The contentious national debate over health care swept into rural Kansas on Thursday with U.S. Sen. Jerry Moran at the center of it.
Area residents as well as people from as far as Kansas City turned out for the senator’s town hall in this town of less than 300 north of Hays. National news outlets came to watch as well, producing an event that seemed to combine spectacle with civic tradition.
Moran answered questions from a polite but persistent crowd of about 150 that flowed out of a meeting room at a community center. Planned Parenthood activists in pink shirts and rural residents in cowboy boots packed into the room.
He didn’t appear fazed by the crowd or the questions, which were often skeptical. Tensions were more often seen between audience members. At one point, a self-identified abortion opponent who asked about the topic was rebuked by the crowd.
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Moran, a reliably Republican vote, surprised some last week when he said he would have voted against the health care bill under consideration in the Senate, just hours after GOP leaders pulled it.
He now faces pressure from both sides and is a possible wild card in a chamber where Republicans can afford to lose only two votes and still pass a bill.
Moran didn’t rule out eventually voting yes or no on a bill.
Changes to the law must benefit people who are harmed and helped by the Affordable Care Act, he said. Medicaid helped drive his decision to oppose the Senate bill.
“What I saw and indicated I couldn’t support were things related to Medicaid that were very Kansas-oriented. First of all, it takes money out of Medicaid in Kansas to pay for states that expanded,” Moran said.
Expansion is a state-level decision, and Kansas has not expanded Medicaid eligibility.
Medicaid and Medicare need to adequately compensate health care providers for their services if rural areas are going to have health care, Moran said. Without that, providers could attempt to shift the costs to people who have insurance and further drive up the cost of care, he said.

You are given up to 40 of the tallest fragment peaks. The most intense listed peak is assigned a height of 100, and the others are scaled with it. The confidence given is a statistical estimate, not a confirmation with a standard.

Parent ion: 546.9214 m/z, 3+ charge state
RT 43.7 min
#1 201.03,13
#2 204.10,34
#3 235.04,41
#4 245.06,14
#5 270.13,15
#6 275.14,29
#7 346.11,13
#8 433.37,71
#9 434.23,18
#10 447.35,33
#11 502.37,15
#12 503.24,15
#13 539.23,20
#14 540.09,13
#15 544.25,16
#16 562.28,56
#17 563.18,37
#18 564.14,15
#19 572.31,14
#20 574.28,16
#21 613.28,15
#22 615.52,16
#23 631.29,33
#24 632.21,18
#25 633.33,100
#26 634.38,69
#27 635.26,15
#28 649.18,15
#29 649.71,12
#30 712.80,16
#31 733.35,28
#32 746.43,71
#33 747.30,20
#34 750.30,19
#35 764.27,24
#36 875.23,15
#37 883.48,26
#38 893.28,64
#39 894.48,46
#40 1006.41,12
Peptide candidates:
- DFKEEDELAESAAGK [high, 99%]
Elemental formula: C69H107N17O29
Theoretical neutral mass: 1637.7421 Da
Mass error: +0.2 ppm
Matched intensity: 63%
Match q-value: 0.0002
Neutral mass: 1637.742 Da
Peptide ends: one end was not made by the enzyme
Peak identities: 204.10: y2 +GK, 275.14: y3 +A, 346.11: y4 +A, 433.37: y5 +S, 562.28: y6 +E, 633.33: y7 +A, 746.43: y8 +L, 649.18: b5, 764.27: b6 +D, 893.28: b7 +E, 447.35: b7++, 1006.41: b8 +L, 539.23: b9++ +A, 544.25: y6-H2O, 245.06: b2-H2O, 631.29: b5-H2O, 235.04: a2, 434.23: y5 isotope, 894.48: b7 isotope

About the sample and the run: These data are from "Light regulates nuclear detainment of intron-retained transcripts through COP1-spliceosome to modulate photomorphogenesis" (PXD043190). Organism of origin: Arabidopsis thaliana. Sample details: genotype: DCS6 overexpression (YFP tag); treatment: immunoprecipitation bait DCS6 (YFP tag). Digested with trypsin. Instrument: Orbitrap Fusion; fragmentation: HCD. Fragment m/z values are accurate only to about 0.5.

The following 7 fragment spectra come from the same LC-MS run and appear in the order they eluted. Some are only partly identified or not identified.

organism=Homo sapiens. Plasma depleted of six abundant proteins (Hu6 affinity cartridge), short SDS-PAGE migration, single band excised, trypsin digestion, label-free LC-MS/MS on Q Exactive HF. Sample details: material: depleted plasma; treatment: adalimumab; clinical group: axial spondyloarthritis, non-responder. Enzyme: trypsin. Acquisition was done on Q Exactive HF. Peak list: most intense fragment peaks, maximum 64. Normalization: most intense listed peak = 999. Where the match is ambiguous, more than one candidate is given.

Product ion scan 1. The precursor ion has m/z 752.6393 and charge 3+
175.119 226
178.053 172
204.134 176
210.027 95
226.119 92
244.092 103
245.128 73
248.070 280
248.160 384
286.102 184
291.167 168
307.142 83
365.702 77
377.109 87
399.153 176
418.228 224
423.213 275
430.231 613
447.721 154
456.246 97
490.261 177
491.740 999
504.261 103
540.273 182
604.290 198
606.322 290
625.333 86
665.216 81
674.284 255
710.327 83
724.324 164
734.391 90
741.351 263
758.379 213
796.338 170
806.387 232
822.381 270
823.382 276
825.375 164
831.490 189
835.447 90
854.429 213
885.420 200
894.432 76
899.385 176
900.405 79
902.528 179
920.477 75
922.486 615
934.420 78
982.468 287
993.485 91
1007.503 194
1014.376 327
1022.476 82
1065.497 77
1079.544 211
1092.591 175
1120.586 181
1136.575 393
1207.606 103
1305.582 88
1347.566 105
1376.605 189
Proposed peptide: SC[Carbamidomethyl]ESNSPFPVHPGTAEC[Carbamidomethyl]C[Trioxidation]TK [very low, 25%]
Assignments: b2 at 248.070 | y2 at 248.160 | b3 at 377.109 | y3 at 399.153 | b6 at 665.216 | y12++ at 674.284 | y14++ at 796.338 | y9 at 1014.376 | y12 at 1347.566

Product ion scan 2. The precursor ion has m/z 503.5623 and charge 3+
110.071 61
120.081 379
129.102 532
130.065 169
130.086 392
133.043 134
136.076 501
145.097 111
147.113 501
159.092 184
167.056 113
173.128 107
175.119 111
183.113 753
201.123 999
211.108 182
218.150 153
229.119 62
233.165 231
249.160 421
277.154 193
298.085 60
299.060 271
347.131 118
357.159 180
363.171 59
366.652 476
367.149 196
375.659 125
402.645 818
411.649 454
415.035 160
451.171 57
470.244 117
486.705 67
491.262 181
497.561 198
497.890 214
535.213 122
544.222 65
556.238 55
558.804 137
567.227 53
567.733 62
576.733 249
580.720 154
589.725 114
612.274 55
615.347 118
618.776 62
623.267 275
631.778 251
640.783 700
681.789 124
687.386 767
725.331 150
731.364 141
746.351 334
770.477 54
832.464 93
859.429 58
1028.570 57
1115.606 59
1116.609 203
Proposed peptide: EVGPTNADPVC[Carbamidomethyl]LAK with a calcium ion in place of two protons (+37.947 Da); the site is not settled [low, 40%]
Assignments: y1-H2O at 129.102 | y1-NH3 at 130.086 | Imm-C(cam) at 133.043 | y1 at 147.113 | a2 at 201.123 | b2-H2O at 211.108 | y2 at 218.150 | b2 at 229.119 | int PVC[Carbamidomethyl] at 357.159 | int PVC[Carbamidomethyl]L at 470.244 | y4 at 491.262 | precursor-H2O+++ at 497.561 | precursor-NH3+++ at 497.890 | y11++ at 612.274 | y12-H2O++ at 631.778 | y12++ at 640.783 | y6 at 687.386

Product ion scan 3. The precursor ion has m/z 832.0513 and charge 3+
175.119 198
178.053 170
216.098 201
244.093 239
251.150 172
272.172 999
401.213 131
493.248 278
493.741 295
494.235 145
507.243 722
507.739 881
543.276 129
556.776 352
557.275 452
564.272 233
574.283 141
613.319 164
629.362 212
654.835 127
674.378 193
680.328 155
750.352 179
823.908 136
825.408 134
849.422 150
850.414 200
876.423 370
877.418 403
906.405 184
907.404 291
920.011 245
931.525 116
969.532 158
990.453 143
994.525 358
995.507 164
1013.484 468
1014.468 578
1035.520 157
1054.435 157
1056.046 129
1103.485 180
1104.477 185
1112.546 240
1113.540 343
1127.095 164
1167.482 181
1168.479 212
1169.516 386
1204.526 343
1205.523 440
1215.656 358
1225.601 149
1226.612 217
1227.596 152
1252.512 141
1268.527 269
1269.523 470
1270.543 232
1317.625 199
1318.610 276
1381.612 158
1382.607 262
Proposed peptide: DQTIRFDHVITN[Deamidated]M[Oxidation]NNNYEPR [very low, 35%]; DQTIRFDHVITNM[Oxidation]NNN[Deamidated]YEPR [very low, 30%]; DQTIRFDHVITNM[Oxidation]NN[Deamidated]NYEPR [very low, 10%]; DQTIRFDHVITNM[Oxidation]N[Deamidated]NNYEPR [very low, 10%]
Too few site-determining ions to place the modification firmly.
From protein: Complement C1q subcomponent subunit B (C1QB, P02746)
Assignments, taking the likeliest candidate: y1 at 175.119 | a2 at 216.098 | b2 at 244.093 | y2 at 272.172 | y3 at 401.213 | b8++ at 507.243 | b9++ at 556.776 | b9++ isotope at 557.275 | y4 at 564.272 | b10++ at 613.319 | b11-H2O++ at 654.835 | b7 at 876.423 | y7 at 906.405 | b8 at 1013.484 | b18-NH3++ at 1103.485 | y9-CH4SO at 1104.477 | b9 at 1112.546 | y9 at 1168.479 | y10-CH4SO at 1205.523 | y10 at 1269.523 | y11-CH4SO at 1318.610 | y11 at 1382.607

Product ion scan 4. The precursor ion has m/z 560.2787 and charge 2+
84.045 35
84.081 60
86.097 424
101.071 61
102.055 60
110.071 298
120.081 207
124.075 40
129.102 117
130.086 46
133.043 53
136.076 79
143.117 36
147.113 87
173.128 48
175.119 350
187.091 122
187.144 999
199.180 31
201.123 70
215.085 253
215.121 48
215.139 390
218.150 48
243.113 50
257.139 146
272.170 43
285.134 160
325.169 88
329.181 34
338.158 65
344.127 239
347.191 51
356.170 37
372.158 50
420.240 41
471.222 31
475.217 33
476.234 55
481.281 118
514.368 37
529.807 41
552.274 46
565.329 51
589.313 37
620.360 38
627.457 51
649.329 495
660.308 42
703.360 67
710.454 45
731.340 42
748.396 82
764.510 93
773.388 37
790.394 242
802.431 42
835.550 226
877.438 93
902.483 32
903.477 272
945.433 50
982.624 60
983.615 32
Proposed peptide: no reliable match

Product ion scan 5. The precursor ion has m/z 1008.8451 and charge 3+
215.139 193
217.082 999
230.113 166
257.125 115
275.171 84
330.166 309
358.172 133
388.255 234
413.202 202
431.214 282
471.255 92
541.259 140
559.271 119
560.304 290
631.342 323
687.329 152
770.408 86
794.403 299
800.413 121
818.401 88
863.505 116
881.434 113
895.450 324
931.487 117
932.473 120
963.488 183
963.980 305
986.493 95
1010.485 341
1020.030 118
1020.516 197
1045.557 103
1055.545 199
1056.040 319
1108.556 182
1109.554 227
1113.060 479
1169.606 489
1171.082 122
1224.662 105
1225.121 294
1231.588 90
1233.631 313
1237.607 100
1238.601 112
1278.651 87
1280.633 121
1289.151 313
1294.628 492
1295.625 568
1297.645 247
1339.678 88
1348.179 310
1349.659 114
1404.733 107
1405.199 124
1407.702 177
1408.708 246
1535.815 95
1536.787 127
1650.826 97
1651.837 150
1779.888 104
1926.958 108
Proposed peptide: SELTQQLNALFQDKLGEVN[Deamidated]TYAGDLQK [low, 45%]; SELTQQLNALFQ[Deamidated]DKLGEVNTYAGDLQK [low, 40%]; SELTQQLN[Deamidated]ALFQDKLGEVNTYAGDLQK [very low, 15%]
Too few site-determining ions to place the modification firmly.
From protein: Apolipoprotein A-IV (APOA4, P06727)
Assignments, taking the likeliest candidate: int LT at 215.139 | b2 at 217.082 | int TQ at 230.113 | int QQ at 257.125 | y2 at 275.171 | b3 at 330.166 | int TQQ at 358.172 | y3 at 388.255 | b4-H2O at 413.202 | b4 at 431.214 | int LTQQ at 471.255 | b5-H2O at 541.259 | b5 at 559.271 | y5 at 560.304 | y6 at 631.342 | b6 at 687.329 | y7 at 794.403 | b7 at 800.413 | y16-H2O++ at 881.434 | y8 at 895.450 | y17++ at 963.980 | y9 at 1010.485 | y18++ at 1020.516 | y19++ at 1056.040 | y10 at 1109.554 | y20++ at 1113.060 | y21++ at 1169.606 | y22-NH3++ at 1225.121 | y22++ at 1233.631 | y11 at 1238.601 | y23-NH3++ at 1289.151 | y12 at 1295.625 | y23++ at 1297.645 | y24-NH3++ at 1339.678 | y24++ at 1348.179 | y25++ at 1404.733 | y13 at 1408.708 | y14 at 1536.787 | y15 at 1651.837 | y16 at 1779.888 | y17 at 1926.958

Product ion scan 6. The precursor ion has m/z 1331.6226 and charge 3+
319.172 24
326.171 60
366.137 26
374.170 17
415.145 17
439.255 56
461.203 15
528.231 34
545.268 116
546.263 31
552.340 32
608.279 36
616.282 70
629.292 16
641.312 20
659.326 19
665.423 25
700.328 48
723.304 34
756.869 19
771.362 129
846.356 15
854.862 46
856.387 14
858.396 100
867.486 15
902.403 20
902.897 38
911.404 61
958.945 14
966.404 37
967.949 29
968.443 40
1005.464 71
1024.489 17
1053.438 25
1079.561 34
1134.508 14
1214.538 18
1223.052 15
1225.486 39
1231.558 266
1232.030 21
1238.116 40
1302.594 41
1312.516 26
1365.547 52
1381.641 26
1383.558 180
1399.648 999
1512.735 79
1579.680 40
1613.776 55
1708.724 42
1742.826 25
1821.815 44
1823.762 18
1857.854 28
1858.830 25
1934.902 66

”We ought to be focused on why does health care cost what it does, what can we do to reduce the unnecessary things that drive up health care costs, before we get to the point of deciding who’s paying for it,” Moran said.
Bob Cox, 73, of Hays, who had been the Moran family’s pediatrician, said, “We are experiencing an internal attack, a broken health care system.”
Rooks County, where Palco is located, has a population of a little more than 5,100, and is indicative of the rural areas where the health care debate – including changes to Medicaid – could hold potentially significant consequences.
The Senate plan would end the tax penalty the law imposes on people who don’t buy insurance, in effect erasing President Barack Obama’s so-called individual mandate, and on larger businesses that don’t offer coverage to workers.
It would cut Medicaid, which provides health insurance to over 70 million poor and disabled people, by $772 billion through 2026 by capping its overall spending and phasing out Obama’s expansion of the program. Of the 22 million people projected by the Congressional Budget Office to lose health coverage, 15 million would be Medicaid recipients.
The Senate bill would cost 120,000 Kansans their health coverage in five years, according to an analysis by the Robert Wood Johnson Foundation, based in Princeton, N.J.
“I am a product of rural Kansas. I understand the value of a hospital in your community, of a physician in your town, of a pharmacy on Main Street,” said Moran, who grew up in Plainville, a short drive east of Palco, and lived in nearby Hays for several years.
High Plains Mental Health Center, headquartered in Hays, draws 75 percent of its fee revenue from Medicaid.